Letting Agents Fees Banned

house-for-rent

In the Autumn Statement, the Government has announced its plans to ban Letting Agents from charging up-front administrative fees to tenants, which are often charged for obtaining references, preparing agreements and agreeing any changes to those agreements.

Cathy Sandbach, a Litigation specialist at leading and award-winning regional law firm Pictons says “It is likely that tenants in England will welcome this news – when put together with a deposit, tenants frequently have to find a significant sum of money before they can even get a tenancy agreement in place – which can also be difficult if they are still waiting on their deposit being released from a previous tenancy following a checkout appointment.

“However, it is likely that these administration costs will be passed onto landlords instead, who will also need to take into account any percentage charge on rent collected into consideration.  This may factor in an increased level of competition in the letting agent market, with letting agents needing to consider how they can best survive and run a profitable business”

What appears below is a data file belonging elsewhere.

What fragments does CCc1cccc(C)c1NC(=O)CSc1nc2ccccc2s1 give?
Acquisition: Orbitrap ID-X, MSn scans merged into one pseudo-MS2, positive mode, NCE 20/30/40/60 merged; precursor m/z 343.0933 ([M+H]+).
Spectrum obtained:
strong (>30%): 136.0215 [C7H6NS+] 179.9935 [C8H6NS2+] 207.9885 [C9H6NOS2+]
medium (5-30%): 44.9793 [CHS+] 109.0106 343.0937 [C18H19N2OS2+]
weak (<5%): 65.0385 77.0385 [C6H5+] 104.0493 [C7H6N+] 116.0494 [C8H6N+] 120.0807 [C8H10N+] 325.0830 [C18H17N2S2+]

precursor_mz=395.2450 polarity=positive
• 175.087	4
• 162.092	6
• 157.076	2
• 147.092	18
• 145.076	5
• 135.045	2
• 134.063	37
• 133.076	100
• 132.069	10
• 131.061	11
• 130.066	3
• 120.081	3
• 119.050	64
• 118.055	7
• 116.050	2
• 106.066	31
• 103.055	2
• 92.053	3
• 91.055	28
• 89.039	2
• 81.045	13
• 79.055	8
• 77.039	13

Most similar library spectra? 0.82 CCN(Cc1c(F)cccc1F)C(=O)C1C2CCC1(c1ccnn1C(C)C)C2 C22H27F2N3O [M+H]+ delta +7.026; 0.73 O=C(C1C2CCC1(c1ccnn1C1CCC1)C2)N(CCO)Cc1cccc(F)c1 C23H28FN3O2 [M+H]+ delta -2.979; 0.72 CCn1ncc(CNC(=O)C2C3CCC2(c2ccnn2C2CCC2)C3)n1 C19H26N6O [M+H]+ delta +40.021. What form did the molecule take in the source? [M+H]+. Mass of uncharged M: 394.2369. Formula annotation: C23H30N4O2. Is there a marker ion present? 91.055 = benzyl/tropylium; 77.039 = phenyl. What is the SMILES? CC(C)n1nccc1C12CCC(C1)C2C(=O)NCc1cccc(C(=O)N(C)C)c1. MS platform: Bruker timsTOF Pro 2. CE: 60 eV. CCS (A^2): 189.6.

“There have been a number of increased costs for landlords recently – with increased taxes applicable to buy to let properties – so in some cases landlords who need to use letting agents may find that they have to increase the rent to ensure that they cover their costs.  After all, landlords usually want to make a profit as well – landlords will continue to need to factor in the possibility of court (and legal) costs in the event that they have problems with a tenant, or if a possession order is needed for any reason and will want to continue letting agents to manage their properties, and still provide services like checking tenant references, as well as ensuring that deposits are adequately protected, so that the landlord’s own risk in letting out the property is reduced”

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